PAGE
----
Libra ESVA 2.0 review
Libra ESVA combines an impressive arsenal of anti-spam measures in a VMware virtual appliance. It's surprisingly inexpensive too, but how does it perform in our live lab tests? Read on to find out.
Initial setup starts by pointing a web browser at the appliance's default IP address and running through a quick setup wizard. After entering network details, you provide information about your company and email server, create a certificate and you're done.
The main web console shows how much work Libra has put into development of the GUI as it provides a lot of useful information. Spam statistics for the current week are shown in a graph at the top and valuable information about the VM swap file status and disk usage is provided alongside it.
A table below shows the day's activity whilst next to it is a big pie chart providing a breakdown of clean messages, spam and infections. You can also browse the last fifteen messages received and these are all colour coded showing clearly how they were classified by ESVA.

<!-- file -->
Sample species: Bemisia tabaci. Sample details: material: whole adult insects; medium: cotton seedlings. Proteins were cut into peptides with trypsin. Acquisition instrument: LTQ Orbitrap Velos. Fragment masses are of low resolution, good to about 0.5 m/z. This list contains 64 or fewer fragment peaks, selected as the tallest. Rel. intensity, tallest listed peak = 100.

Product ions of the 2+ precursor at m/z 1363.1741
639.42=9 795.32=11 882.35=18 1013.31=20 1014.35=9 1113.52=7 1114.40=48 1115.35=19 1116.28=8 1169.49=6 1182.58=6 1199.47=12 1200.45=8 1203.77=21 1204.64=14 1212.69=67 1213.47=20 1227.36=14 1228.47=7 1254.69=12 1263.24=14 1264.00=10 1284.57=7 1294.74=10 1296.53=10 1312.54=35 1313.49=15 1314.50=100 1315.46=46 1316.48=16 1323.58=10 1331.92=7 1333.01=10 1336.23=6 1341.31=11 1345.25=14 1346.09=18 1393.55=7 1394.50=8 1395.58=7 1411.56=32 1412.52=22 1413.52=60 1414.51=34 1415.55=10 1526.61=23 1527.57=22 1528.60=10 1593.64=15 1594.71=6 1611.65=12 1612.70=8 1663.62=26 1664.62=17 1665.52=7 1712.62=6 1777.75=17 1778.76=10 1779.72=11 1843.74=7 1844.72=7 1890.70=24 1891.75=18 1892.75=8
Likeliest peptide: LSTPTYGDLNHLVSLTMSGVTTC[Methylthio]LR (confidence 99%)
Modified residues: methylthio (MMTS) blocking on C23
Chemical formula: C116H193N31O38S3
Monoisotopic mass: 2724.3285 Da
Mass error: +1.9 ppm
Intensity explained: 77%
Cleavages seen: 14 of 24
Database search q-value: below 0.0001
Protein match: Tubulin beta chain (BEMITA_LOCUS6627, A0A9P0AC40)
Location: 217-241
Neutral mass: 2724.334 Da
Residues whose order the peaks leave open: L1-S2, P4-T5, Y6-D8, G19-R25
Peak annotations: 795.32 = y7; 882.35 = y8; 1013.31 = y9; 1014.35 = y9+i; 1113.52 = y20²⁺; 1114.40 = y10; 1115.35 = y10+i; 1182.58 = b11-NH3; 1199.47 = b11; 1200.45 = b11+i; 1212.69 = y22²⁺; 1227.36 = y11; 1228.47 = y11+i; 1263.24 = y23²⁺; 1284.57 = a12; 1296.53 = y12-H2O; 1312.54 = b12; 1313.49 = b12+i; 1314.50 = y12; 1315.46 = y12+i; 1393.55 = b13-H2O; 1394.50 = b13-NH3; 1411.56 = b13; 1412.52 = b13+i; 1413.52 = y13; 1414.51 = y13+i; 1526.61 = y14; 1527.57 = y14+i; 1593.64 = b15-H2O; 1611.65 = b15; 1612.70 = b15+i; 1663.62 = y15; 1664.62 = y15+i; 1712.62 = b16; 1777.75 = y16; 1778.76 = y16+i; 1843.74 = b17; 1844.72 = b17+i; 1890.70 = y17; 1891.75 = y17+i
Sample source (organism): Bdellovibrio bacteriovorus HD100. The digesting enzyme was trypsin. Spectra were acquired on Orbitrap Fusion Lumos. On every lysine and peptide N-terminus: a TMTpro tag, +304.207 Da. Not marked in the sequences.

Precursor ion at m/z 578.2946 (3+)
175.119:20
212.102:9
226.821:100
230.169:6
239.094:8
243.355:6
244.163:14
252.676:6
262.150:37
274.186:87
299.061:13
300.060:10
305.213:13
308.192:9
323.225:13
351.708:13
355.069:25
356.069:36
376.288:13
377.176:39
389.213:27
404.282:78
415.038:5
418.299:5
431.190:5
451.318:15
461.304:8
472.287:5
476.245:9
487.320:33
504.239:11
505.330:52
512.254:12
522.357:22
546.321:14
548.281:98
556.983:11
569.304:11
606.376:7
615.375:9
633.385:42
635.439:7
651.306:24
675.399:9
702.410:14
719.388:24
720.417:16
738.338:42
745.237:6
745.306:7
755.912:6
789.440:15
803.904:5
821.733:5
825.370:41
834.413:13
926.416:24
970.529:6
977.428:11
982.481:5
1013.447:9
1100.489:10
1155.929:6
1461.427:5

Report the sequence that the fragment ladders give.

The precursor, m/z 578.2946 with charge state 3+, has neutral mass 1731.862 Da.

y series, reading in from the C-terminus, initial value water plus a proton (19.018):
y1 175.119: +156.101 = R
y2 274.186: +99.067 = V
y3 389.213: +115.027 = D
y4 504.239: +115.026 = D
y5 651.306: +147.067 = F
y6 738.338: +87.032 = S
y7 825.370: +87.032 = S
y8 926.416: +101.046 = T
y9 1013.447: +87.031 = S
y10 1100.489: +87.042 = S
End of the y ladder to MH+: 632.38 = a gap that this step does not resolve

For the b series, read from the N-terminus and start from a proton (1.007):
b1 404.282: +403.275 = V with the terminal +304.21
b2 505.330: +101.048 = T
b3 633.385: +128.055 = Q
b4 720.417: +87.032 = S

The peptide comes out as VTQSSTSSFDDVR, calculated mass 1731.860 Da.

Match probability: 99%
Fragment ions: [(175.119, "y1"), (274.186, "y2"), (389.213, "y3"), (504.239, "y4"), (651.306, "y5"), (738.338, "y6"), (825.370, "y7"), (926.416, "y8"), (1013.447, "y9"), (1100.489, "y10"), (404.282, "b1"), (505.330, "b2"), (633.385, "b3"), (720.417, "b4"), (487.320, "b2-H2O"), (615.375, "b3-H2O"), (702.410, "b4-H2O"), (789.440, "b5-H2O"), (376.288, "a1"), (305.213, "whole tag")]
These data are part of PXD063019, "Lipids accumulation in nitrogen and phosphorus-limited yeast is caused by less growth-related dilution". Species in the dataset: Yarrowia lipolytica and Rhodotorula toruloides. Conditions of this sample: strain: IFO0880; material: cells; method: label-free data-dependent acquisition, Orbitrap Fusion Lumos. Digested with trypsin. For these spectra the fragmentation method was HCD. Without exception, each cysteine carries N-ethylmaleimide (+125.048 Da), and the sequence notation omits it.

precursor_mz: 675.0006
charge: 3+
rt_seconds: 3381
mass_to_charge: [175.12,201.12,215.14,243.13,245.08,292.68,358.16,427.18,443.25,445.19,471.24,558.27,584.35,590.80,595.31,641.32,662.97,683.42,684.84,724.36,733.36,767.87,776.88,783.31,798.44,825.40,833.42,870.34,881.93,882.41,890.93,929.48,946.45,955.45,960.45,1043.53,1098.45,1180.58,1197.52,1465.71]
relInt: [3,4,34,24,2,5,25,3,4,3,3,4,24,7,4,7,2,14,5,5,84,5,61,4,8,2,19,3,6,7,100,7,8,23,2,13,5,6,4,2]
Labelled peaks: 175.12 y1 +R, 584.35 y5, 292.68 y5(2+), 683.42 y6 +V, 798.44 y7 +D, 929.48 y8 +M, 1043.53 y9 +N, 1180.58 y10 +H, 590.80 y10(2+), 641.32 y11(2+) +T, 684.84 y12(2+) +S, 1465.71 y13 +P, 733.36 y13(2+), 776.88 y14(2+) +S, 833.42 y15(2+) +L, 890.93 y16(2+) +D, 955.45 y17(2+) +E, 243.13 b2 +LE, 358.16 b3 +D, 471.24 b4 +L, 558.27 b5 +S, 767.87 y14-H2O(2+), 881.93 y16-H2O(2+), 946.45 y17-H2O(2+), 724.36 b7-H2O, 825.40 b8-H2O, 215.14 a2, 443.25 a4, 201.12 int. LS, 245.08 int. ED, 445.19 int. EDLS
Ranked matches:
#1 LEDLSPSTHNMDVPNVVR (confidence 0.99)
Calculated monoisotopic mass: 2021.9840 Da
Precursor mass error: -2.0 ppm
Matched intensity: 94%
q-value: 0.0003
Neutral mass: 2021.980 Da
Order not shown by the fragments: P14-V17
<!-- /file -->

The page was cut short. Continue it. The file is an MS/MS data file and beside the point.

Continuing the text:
Along with an intuitive web interface, Libra has integrated many new features into ESVA which can all be configured without any knowledge of Linux. The local real time block list (RBL) is unusual as this is created by ESVA using data from its own anti-spam engine for the past day. Any IP address that it thinks is sending too much spam during this period will be automatically blocked.
Libra has added support for Active Directory and Exchange and only direct LDAP server queries are made by the appliance so it doesn't cache passwords locally. Access controls are good as you can decide which users are allowed to administer the appliance and any authenticated user can login, view their own spam digest and release or delete stored messages.
The anti-spam engine scores suspect messages as ham or spam and the scoring thresholds for these can be modified. For each category you can decide to quarantine, block, forward, delete or bounce messages, strip out HTML content and tag their subject lines.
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